them to new requirements.

The proposed regulations mandate costly customer satisfaction surveys of

graduates and employers without adequately contemplating their costs. The
Department needs to look no farther than its own difficulties in reaching studentloan borrowers to realize that locating former students, to say nothing of their
employers, is not easy or inexpensive.

While the proposed regulations allow for the exclusion from tracking of students
who move out of state, it is not clear how students out-of-state residency would be
ascertained, since there are no existing data systems that track that important
attribute. Building such systems is neither an inexpensive nor a trivial task, and
alternative methods of determining out-of-state residency and eligibility for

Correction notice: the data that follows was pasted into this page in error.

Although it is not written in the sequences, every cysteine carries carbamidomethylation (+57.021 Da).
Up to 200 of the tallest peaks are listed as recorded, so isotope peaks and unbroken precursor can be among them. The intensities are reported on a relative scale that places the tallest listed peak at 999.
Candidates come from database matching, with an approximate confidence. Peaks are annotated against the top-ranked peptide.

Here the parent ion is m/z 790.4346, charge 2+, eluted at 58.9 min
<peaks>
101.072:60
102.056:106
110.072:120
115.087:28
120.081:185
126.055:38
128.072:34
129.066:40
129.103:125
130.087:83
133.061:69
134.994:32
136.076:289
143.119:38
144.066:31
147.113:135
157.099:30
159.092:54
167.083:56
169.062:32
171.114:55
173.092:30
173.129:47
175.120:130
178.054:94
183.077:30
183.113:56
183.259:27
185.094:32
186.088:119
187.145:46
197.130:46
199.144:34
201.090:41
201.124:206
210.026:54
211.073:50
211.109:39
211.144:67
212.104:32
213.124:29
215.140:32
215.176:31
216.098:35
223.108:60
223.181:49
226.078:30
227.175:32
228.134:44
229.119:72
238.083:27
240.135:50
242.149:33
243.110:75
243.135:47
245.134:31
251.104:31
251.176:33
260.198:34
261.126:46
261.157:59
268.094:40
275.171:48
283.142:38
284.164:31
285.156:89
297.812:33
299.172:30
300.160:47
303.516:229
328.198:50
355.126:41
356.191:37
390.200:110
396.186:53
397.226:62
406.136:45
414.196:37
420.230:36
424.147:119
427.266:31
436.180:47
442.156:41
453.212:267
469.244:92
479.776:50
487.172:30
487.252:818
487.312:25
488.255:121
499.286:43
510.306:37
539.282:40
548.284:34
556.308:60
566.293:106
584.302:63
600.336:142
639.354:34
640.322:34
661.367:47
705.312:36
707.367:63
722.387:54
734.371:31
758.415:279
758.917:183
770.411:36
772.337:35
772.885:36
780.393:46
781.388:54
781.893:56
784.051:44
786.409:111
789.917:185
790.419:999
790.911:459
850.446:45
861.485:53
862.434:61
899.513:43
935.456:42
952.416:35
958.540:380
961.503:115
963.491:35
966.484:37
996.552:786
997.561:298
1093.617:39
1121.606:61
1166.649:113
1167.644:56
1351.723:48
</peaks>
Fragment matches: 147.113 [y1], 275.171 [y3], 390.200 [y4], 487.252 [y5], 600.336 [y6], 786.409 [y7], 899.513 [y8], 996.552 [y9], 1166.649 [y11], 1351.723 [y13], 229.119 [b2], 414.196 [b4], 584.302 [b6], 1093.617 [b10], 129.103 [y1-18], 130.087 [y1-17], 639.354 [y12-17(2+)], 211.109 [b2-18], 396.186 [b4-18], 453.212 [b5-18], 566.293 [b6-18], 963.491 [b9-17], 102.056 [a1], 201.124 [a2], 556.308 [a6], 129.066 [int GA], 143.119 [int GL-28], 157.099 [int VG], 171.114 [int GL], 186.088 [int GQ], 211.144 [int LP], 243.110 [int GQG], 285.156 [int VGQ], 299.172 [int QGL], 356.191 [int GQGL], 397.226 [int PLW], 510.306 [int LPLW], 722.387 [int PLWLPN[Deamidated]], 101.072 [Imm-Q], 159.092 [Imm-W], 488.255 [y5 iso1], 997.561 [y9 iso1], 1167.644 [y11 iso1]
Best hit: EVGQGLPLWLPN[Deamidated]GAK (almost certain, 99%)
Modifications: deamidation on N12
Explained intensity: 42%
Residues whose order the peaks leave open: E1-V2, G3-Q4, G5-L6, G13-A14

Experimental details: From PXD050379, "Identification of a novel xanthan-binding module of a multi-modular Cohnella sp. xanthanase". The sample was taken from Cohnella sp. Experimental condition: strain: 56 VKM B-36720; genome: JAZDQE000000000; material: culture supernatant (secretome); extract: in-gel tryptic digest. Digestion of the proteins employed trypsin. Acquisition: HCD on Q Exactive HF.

exclusion would inevitably be very expensive.

Because, as the examples above demonstrate, the estimates prepared by ED consistently

and obviously under-represent commonsense indicators as to their true cost, we believe
OMB should use a third party to verify the validity of the estimates prepared for the
proposed regulations.
The result of these artificially low estimates is a striking disconnect between previous
expenditures in this area, and the cost estimates contained in the proposed regulations. As
noted in the NPRM, (t)hrough the Statewide Longitudinal Data Systems (SLDS) program,
the Department has awarded $575.7 million in grants to support data systems that, among
other things, allow States to link student achievement data to individual teachers and to